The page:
5. Special teams to play key factor?

On the flip side, the Lightning are the second-most penalized team, averaging just over 11 penalty minutes per game. Power plays will be key for the Blackhawks in an effort to keep Tampa Bay's collection of talented young goal scorers off the ice. The Lightning also boast a top-five power play unit with a 22 percent success rate. Both teams would be better served staying out of the box and making this a 5-on-5 battle.

- Check out the latest stats and standings to make sure you’re ready for action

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- Latest on the Blackhawks: All of the most recent news and notes

- See what Blackhawks fans are talking about before, during and after the game with Blackhawks Pulse

Will lopsided loss shake Blackhawks from their slumber?

Will lopsided loss shake Blackhawks from their slumber?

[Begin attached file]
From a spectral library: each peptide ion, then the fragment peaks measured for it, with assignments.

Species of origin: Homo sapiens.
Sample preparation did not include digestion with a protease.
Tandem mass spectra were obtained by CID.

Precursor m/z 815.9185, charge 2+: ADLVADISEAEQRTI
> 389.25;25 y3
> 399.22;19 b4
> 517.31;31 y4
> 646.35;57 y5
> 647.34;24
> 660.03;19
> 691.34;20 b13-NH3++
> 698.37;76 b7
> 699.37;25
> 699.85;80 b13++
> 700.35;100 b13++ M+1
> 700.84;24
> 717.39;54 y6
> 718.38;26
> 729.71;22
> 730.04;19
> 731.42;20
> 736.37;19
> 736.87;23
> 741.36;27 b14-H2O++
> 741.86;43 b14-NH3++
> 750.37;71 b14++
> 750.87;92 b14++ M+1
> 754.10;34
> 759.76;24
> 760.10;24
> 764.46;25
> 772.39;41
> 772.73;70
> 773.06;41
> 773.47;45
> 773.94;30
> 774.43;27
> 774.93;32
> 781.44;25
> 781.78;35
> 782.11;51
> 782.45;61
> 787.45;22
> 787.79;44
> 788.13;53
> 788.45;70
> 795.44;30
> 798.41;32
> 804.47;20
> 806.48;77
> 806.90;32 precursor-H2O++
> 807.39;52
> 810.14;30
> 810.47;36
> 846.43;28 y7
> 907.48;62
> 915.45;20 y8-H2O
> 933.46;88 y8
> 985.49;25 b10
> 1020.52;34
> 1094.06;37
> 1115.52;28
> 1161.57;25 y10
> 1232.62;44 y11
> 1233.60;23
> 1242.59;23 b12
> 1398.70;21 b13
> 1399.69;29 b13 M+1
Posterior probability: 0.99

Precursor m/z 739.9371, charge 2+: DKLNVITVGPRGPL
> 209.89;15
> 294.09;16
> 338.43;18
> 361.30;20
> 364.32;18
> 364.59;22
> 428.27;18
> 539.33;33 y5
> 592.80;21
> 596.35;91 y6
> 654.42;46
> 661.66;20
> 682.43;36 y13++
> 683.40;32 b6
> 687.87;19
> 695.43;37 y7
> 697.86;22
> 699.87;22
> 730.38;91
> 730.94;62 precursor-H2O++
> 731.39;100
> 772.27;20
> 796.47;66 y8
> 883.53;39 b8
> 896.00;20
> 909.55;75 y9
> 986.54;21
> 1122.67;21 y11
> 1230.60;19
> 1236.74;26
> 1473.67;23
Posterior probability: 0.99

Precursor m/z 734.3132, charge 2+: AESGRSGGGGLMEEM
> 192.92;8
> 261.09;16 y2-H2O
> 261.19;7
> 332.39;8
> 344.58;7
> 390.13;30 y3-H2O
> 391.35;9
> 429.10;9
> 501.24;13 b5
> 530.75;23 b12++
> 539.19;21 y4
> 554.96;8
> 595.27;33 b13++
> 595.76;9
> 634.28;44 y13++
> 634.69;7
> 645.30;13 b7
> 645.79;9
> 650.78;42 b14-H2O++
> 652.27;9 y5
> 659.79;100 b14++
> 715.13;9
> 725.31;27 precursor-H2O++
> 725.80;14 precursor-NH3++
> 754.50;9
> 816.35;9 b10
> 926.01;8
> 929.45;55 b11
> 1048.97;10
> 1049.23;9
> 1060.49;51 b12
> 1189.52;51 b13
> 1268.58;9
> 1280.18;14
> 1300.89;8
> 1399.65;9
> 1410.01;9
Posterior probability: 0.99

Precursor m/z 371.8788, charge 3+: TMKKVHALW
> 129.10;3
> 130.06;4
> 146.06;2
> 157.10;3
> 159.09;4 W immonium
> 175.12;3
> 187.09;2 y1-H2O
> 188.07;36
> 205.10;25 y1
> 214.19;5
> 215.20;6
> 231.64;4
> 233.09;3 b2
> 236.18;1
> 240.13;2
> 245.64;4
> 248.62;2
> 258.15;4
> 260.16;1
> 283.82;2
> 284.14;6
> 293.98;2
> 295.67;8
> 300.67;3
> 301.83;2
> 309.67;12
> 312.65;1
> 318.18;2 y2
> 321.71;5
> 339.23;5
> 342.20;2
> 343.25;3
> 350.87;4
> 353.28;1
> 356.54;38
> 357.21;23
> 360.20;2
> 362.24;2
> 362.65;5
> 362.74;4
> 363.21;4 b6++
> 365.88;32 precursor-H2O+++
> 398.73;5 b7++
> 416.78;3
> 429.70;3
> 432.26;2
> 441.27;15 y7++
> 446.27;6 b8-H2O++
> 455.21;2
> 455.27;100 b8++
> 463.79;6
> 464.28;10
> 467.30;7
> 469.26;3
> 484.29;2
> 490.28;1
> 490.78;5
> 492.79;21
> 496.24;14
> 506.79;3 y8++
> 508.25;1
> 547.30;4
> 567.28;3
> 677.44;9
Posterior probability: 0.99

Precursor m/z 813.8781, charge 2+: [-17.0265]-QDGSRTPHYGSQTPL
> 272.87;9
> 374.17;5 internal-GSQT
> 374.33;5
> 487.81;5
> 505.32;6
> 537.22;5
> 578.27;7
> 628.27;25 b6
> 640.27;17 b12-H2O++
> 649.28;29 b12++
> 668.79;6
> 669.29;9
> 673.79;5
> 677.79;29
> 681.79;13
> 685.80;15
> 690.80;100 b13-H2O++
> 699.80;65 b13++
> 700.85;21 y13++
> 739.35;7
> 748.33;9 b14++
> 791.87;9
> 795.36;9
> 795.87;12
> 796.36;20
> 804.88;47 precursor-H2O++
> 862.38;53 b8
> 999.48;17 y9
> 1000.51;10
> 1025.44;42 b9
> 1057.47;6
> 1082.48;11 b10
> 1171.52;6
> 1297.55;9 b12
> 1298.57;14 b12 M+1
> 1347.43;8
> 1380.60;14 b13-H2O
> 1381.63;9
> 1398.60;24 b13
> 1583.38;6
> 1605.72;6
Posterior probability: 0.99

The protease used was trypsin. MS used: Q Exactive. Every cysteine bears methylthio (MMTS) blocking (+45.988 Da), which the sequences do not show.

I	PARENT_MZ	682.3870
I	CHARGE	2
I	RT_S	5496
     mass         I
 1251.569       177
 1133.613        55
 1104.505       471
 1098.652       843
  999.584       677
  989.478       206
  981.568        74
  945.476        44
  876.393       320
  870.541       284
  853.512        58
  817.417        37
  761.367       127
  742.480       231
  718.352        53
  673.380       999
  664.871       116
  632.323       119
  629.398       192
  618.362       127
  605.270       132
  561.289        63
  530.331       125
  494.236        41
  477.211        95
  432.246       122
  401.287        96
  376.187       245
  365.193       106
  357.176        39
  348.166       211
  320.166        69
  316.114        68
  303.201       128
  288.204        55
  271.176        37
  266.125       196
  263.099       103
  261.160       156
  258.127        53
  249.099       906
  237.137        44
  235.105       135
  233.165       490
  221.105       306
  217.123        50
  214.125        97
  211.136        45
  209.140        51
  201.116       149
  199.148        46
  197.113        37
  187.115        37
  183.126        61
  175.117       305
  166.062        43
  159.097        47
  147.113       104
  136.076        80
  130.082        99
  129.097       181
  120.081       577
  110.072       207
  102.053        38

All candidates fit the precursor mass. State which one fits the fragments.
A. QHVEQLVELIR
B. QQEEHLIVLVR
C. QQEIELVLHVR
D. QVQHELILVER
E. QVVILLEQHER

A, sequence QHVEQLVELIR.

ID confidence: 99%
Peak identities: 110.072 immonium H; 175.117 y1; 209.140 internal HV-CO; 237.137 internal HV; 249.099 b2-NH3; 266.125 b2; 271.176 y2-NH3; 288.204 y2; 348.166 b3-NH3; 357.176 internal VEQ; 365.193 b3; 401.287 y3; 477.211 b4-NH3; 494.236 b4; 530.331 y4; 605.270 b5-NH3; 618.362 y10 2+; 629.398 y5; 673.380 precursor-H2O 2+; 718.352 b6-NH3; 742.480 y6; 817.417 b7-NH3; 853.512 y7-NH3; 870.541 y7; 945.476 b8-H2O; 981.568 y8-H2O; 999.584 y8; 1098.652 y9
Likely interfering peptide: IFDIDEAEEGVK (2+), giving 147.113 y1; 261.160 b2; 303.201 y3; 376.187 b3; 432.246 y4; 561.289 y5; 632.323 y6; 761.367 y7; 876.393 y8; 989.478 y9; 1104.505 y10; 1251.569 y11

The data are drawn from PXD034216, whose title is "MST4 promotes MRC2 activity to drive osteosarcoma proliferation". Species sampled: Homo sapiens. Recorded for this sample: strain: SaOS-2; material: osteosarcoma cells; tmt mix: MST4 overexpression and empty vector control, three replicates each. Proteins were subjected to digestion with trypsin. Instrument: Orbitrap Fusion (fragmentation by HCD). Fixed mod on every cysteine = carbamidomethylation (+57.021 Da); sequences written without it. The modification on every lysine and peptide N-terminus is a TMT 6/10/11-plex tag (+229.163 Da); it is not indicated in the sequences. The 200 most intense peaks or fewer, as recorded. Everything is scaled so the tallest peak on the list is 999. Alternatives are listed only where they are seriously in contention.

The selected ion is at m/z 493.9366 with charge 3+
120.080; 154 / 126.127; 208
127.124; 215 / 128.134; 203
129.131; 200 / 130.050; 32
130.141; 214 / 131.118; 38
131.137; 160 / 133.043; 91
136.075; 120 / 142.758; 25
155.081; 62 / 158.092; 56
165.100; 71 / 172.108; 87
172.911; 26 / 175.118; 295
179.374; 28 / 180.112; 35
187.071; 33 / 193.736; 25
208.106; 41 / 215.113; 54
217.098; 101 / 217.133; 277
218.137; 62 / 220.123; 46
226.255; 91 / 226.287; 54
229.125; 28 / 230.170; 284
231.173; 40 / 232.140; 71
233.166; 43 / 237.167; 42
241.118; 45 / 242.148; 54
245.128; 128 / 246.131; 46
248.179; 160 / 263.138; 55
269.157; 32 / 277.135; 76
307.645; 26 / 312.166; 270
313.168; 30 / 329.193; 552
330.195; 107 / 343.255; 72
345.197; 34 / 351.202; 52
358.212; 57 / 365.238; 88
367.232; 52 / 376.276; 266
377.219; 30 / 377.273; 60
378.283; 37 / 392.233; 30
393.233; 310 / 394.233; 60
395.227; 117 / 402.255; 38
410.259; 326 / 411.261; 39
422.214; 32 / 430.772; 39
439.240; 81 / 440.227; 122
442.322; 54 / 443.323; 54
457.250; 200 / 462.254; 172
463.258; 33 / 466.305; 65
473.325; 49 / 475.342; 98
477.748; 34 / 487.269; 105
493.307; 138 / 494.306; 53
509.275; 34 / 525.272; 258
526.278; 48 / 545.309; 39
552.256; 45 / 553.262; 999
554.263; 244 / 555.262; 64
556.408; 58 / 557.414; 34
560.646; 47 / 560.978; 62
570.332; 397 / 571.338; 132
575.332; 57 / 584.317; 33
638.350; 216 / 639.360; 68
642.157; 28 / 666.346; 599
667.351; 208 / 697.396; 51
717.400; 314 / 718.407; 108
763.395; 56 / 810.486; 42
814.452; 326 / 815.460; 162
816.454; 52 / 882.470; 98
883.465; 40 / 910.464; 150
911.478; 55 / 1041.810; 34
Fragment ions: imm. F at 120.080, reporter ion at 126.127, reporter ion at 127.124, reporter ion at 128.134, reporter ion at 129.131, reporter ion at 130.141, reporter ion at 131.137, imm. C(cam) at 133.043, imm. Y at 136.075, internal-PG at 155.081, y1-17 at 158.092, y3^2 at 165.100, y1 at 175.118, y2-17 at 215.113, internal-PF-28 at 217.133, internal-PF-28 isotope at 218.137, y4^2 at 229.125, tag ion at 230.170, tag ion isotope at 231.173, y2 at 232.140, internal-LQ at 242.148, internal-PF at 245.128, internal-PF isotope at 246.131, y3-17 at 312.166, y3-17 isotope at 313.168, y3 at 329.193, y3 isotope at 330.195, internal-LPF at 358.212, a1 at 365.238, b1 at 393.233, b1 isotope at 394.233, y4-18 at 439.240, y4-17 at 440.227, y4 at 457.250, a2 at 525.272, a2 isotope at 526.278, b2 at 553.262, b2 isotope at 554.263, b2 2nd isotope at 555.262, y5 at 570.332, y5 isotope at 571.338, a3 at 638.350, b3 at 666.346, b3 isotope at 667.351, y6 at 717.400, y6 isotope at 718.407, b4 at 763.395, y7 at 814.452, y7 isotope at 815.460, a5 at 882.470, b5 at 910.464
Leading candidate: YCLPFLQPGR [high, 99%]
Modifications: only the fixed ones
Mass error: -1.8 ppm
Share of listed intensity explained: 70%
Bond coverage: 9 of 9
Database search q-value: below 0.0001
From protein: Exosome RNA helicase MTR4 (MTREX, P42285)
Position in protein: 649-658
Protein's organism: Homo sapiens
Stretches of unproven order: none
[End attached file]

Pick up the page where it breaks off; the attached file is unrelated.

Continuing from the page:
The Blackhawks have talked the past several games now about how they need to play better, how they need to get back to their 60-minute game. But even when you tell yourself you have to improve the message doesn't always translate into immediate action. That's especially true if, despite so-so play, you're still managing victories or still eking out a point.

Sometimes, you need a jolt to realize you have to get better. Well, that thud the Blackhawks made in South Florida ought to get their attention. 

The Blackhawks' 7-0 loss to the Florida Panthers on Saturday night, that "ugly, ugly game," as coach Joel Quenneville, is the latest in what's been a mediocre stretch for the team. They've been leaning on their goaltending again (please see Minnesota, Montreal, Ottawa and Dallas games). Or they've been leaning on their ability to wake up in the third period after sleepwalking through the first two. Sixty-minute games and four-line rotations, such a big part of the Blackhawks' success through February and early March, have been absent.

Call it the Blackhawks' mid-March malaise.